Tolerate This!

Ramblings

10/31/2008

 

I am one of those people who like boundaries. I try to stay within the boundaries and obey the rules and laws. I appreciate boundaries. I do understand that there may be reasons to go outside of the boundaries and sometimes everything will still work out for the good…the world doesn’t end…and the planet keeps spinning. That doesn’t mean it was a bad boundary or rule; it just means there can be exceptions. Exceptions are, however, exceptions and not the norm. I doubt I will regularly be the person to challenge a rule enough that it gets redefined. These things do happen; I am just not programmed to be a part of that process. Some of you are.

 

Boundary stretchers are always testing the limits. It’s not that they are intentionally bad people who love to break the law, rather it is just the way they are created and explore life. It is woven into their personality and has been since the first time mom and dad noticed they like to climb out of their crib to explore. Some people are bent towards expanding the boundaries and some people are bent twoards guarding the boundaries.

 

Not every boundary or rule is made to be stretched, broken or rewritten. Some rules literally are set in stone. There are a host of laws that have been abolished or changed in the not too distant past that have affected the very fabric of our how we define society. Whereas some changes needed to be made and adjustments needed to be worked through, other rules have simply been hijacked by a small but vocal minority of people who have enough clout to change the laws for everyone. I do not always agree that a minority should be able to dictate boundaries for the majority all in the name of tolerance.

 

Tolerating someone or something used to mean putting up with a person or thing without the need to fix him, her or it. Nothing or no one has to change, we just have to put up with it or bear it. It seems every family has that one family member or one friend who shows up for all the gatherings and requires loving tolerance. It doesn’t mean that family ceases to exist as a family or that they have to redefine their family. They just lovingly tolerate his uniqueness, but they don’t let him set the agenda for the whole family gathering.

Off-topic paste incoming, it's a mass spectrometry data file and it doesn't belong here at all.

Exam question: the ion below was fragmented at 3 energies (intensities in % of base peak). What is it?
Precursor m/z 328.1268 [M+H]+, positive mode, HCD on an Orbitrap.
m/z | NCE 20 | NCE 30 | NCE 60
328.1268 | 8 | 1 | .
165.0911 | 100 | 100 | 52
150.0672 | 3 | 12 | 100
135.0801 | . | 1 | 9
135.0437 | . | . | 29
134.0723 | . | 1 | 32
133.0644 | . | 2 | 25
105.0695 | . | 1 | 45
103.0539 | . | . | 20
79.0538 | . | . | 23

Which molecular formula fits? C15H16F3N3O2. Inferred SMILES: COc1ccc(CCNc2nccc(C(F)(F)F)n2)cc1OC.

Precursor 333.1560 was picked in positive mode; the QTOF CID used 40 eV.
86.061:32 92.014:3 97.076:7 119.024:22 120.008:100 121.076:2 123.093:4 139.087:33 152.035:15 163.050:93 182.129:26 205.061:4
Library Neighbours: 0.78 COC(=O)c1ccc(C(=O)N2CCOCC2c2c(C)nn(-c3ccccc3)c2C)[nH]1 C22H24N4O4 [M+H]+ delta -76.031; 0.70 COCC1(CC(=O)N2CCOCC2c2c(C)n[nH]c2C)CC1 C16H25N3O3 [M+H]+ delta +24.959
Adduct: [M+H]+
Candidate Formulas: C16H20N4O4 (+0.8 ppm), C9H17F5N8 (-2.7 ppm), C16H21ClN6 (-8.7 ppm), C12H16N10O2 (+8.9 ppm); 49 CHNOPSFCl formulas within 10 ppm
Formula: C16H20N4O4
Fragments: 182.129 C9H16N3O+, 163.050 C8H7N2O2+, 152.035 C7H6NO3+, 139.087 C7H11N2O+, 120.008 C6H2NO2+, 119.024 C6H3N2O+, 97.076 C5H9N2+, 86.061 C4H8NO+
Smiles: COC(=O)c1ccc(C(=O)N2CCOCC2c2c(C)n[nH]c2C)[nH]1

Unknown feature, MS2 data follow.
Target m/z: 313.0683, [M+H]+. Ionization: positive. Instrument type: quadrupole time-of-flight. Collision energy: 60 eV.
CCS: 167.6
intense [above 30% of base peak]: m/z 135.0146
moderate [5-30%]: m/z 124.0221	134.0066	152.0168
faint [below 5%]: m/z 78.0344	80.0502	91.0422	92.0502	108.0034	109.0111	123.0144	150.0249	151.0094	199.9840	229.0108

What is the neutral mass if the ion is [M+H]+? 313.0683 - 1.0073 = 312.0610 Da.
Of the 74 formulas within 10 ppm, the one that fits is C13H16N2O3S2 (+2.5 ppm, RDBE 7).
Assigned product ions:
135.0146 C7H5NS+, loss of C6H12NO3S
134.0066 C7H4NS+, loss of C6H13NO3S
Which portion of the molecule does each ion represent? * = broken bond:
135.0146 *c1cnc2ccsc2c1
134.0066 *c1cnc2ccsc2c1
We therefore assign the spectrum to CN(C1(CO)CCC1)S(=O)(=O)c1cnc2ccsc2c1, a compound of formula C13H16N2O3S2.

These days tolerance means all values, beliefs, lifestyles and truth claims are equal. That might make some people feel better, but it certainly doesn’t make it true. Saying something over and over until other people repeat it doesn’t make it true. The author George Orwell in his book Animal Farm said all beliefs are equal but some beliefs are more equal than others.

 

Certainly people are entitled to their opinions, but we don’t have to call them truths just because those people believe what they are saying to be true. Everything in life can’t be up for a vote. All truths cannot be equal. Some boundaries are meant to keep us from harming ourselves. Most laws and rules help us live happy and healthy lives.

Christian author and speaker Josh McDowell challenges us to practice love in our pursuit of truth. In a Focus on the Family magazine from 1999, he said:

We must humbly pursue truth. It may be difficult to speak the truth in today’s climate, but Jesus said, “The truth will set you free.” Pursuing truth in this context means countering the new doctrine of tolerance. It means teaching our children to embrace all people, but not all beliefs. It means showing them how to listen to and learn from all people without necessarily agreeing with them. It means helping them courageously but humbly speak the truth, even if it makes them the object of scorn or hatred. The Apostle Peter told us: “Always be prepared to give an answer to everyone who asks you to give the reason for the hope that you have,” he added, “But do this with gentleness and respect” (1 Peter 3:15).

About admin

I am currently serving as the Associate Minister at a Church in Earlham, Iowa, population about 1300. There are probably another 1300 folks who live outside the “city limits.” I am married to my lovely wife Heather. We moved from Mesa, AZ in January 2006. We have a dog (Sammy) and a cat (Daphne). We also have a 92 year old house the sucks the life out of me (Rex), and costs a whole lot of money to upgrade, and is generally a pain in my butt…but I am not bitter. So far I have set my arm on fire, broken my wrist, broken my toe, got tendonitis in my foot, fell out of the bucket of skid loader, captured and “removed” 13 bats from my attic, been to the chiropractor dozens of times and have more doctors on my payroll than I care to admit. I am not very handy! Iowa has been so life-changing for me, but I love the pace of life, pace of ministry and the quality of people. I went to college at Atlanta Christian College near Atlanta, GA where I recieved a Bachelors Degree in Christian Ministry/Preaching. I went to Seminary at Emmanuel School of Religion in Johnson City, TN., where I recieved a Master of Divinity degree with a specialization in Christian Care and Counseling. In addition, I have 2800 hours of post-graduate training as a Chaplain specializing in Crisis Care. I have served Churches in GA, KY, NC, AZ and now Iowa. I have also served as a Chaplain at hospitals in AL and AZ in addition to serving as a Corporate Chaplain with several companies in the metro Phoenix area for a short time. I was also blessed with the opportunity to serve as a Chaplain at the in-field hospital at a NASCAR race in Talladega, AL (once) and as a Chaplain to the Mesa Miners professional baseball team (six weeks). Rex L. Stancil Associate Minister Earlham Church of Christ www.earlhamchurch.org pastorex@gmail.com 515.867.8559 mobile 515.758.2020 home 515.758.2787 office
This entry was posted in Ramblings, Uncategorized and tagged , , . Bookmark the permalink.

Leave a Reply